This censure time has not left us the power of confirming or refuting; but observation daily shews, that much stress is not to be laid on hyperbolical accusations, and pointed sentences, which even he that utters them defires to be applauded rather than credited. Addison can hardly be supposed to have meant all that he said. Few characters can bear the microscopick scrutiny of wit quickened by anger; and perhaps the best advice to authors would be, tnate they should keep out of the way of one another.

Rowe is chiefly to be considered as a tragick writer and a translator. In his attempt at comedy he failed

fo ignominiously, that his Biter is not inserted in his works; and his occasional poems and short compofitions are rarely worthy of either praise or censure; for they seem the casual sports of a mind seeking rather to amuse its leisure than to exercise its powers.

In the construction of his dramas, there is not much art; he is not a nice observer of the Unities. He extends time and varies place as his convenience requires. To vary the place is not, in my opinion, any violation of Nature, if the change be made between the acts; for it is no less easy for the spectator to suppose himself at Athens in the second act, than at Thebes in the first; but to change the scene, as is done by Rowe, in the middle of an act, is to add more acts to the play, since an act is so much of the business as is transacted without interruption. Rowe, by this licence, easily extricates himself from difficulties ; as, in Jane Gray, when we have been terrified with all the dreadful pomp of publick execution, and are wondering how the heroine or the poet will proceed, no sooner has Jane pronounced some prophetick rhymes, than-pass and be gone-the scene closes, and Pembroke and Gardiner are turned out upon the stage.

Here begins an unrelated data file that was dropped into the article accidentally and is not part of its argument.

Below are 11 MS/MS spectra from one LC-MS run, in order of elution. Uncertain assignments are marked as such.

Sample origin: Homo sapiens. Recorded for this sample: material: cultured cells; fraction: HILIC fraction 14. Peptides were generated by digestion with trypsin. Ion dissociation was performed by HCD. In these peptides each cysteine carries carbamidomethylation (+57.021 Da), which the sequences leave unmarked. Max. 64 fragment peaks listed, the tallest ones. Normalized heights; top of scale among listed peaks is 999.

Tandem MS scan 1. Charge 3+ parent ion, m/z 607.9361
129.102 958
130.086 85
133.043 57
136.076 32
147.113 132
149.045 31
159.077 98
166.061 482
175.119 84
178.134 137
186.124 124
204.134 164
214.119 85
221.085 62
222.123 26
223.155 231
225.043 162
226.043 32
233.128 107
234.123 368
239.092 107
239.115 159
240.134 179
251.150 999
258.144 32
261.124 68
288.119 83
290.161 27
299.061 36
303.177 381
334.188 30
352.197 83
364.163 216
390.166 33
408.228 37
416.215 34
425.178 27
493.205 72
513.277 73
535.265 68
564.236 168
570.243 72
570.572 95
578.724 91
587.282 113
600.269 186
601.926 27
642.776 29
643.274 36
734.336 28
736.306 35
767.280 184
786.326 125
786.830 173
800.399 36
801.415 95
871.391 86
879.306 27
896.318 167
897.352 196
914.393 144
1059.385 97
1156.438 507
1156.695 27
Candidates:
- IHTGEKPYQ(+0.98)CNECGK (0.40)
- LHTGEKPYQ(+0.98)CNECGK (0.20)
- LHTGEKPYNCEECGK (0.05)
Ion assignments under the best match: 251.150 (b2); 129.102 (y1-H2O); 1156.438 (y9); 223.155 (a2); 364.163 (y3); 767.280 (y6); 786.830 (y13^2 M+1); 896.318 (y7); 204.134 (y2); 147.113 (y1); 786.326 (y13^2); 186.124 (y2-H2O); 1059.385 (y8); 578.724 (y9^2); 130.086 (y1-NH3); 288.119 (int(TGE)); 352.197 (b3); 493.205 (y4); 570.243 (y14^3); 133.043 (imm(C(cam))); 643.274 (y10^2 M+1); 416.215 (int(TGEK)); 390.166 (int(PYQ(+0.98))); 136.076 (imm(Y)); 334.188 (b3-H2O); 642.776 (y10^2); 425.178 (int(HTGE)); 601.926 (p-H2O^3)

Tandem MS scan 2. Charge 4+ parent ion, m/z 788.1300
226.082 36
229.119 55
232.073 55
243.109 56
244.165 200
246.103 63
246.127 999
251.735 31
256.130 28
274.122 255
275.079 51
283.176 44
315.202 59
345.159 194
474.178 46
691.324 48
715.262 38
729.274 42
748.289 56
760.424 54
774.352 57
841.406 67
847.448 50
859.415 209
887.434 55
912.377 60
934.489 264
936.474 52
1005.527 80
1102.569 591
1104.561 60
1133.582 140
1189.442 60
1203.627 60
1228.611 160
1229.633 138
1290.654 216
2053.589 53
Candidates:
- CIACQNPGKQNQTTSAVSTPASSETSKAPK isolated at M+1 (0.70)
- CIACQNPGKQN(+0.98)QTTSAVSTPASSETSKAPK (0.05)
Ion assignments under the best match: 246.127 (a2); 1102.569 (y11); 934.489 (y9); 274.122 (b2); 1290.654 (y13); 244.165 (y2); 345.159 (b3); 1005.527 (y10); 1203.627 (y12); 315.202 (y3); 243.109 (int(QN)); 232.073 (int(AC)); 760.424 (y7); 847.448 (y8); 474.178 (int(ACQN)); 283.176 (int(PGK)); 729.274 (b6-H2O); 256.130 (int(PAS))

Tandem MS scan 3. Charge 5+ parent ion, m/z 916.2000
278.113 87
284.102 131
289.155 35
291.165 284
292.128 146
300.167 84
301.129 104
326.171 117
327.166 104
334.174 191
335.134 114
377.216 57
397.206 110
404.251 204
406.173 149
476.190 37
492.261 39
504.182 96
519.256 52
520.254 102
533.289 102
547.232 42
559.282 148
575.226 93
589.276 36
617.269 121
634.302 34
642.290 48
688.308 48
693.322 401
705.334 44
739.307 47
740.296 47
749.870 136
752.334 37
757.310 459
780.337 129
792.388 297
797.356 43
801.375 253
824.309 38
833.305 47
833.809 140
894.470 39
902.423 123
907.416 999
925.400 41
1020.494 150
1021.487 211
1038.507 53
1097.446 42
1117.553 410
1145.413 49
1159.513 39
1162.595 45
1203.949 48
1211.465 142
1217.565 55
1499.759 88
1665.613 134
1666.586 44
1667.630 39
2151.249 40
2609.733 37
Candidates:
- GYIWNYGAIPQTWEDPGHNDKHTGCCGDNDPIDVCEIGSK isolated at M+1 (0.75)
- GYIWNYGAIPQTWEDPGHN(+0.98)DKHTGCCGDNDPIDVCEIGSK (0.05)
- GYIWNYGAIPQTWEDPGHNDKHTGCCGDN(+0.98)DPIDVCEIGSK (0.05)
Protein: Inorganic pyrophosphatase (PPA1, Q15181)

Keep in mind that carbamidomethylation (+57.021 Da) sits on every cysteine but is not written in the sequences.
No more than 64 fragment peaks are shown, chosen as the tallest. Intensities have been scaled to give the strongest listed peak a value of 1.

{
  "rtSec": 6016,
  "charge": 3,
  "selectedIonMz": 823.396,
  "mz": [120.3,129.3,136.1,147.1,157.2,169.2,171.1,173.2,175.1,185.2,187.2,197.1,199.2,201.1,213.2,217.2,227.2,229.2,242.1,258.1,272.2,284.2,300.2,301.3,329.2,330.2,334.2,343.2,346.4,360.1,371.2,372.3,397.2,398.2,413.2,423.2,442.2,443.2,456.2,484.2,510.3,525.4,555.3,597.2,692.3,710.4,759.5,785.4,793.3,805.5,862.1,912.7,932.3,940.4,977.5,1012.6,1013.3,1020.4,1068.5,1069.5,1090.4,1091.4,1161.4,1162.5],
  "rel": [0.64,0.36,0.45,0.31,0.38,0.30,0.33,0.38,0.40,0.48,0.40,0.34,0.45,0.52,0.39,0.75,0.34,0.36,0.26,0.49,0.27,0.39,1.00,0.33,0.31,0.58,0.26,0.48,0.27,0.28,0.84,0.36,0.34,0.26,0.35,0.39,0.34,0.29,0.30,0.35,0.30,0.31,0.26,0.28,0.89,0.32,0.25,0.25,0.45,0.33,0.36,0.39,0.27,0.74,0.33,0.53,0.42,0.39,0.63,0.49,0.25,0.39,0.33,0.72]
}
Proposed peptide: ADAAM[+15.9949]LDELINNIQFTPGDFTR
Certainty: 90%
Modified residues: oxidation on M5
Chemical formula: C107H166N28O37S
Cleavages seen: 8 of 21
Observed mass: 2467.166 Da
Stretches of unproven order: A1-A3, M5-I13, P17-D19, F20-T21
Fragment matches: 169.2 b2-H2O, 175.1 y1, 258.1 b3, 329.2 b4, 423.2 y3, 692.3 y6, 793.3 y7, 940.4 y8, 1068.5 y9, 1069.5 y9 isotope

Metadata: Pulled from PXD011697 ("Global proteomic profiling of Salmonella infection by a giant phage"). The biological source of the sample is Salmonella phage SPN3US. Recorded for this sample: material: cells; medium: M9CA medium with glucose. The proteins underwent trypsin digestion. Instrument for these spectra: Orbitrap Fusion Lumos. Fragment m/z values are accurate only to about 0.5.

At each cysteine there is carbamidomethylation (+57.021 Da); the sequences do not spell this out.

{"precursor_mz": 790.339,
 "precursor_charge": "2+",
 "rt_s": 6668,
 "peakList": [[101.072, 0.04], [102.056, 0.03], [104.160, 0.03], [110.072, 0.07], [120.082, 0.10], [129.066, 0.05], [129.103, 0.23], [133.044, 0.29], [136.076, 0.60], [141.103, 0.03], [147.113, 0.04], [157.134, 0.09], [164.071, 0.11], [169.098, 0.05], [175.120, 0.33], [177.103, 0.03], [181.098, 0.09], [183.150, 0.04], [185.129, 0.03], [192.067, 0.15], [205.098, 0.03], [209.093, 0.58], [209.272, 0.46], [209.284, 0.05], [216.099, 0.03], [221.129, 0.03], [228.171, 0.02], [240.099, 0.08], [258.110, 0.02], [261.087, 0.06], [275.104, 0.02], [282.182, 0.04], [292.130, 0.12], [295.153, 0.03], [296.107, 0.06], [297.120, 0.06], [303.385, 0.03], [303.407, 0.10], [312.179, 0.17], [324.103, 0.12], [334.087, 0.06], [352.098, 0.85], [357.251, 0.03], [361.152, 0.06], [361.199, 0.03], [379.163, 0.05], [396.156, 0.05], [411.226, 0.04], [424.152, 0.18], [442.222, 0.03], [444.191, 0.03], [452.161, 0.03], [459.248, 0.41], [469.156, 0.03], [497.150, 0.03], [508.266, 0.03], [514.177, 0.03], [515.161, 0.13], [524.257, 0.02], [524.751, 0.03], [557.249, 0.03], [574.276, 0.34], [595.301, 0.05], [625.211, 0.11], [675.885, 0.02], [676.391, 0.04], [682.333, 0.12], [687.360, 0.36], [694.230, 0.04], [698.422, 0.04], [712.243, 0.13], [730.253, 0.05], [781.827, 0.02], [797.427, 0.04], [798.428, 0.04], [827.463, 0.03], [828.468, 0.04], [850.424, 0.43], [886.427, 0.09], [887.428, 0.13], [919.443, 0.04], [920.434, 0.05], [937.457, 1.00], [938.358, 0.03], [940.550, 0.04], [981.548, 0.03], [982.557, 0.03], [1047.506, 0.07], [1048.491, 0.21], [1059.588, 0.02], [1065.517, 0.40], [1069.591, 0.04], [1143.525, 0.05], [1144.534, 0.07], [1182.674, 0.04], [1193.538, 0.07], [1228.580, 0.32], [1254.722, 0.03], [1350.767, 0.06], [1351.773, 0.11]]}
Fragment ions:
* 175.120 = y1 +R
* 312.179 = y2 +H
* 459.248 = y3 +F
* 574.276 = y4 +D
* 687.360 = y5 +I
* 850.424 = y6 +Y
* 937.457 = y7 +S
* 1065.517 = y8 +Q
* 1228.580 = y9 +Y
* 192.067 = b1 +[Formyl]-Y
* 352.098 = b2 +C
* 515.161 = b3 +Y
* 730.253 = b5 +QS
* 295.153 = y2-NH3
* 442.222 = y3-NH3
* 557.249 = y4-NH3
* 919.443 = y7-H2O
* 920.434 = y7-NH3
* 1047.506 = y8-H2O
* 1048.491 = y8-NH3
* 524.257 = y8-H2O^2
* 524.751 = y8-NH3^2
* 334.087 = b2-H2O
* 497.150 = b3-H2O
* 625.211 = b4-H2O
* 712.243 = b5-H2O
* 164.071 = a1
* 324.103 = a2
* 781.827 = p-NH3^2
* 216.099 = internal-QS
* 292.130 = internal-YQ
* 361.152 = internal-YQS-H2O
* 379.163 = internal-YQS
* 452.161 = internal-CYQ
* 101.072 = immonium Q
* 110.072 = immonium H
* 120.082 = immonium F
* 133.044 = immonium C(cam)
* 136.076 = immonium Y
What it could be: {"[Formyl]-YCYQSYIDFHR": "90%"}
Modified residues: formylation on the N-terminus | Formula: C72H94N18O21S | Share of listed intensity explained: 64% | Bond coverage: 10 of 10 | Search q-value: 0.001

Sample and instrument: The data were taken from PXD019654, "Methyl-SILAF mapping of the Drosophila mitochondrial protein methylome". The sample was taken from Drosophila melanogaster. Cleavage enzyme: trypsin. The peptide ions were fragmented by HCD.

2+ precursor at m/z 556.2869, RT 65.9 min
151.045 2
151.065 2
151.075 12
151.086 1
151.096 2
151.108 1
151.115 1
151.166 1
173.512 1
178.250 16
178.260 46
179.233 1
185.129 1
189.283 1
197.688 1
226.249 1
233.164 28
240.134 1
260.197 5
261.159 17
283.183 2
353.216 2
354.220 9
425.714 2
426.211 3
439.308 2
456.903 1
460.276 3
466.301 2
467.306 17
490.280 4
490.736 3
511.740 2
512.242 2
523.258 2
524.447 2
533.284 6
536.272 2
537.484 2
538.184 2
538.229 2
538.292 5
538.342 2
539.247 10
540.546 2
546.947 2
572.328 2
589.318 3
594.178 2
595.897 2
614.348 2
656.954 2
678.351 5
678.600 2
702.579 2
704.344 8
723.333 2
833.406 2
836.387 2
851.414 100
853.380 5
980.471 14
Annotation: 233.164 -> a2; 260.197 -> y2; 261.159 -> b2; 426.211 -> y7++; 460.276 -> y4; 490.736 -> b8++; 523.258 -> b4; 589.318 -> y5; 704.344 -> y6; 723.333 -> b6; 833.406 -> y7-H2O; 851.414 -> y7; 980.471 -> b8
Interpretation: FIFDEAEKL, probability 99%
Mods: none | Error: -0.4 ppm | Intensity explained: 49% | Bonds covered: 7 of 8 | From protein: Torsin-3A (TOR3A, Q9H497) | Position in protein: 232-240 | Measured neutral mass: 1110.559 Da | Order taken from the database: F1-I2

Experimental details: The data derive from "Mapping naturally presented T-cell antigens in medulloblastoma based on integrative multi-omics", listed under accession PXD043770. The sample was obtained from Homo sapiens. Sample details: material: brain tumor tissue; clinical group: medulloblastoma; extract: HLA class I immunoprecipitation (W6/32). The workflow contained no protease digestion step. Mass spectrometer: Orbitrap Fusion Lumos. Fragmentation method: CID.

I know not that there can be found in his plays any deep search into nature, any accurate discrimninations of kindred qualities, or nice display of passion in its progress; all is general and undefined. Nor does he much interest or affect the auditor, except in Jane Skore, who is always seen and heard with pity. Alicia is a character of empty noise, with no resemblance to real forrow or to natural madness.

Whence, Whence, then, has Rowe his reputation? From the reasonableness and propriety of some of his scenes, from the elegance of his diction, and the fuavity of his verse. He seldorn moves either pity or terrour, but he often elevates the sentiments; he seldom pierces the breast, but he always delights the ear, and often improves the understanding.

His translation of the Golden Verses, and of the first book of Quillet's Poem, have nothing in them remarkable. The Golden Verses are tedious.

The version of Lucan is one of the greatest productions of English poetry; for there is perhaps none that so completely exhibits the genius and spirit of the original. Lucan is distinguished by a kind of dictatorial or philosophick dignity, rather, as Quintilian observes, declamatory than poetical ; full of ambitious morality and pointed sentences, comprised in vigorous and animated lines. This character Rowe has very diligently and successfully preserved. His versification, which is such as his contema poraries practised, without any attempt at innovation or improvement, seldom wants either melody or force. His author's sense is sometimes a little diluted by additional infusions, and sometimes weakened by too much expansion. But such faults are to be expected in all translations, from the constraint of measures and diffimilitude of languages. The Pharfalia of Rowe deserves more notice than it obtains, and as it is more read will be more esteemed.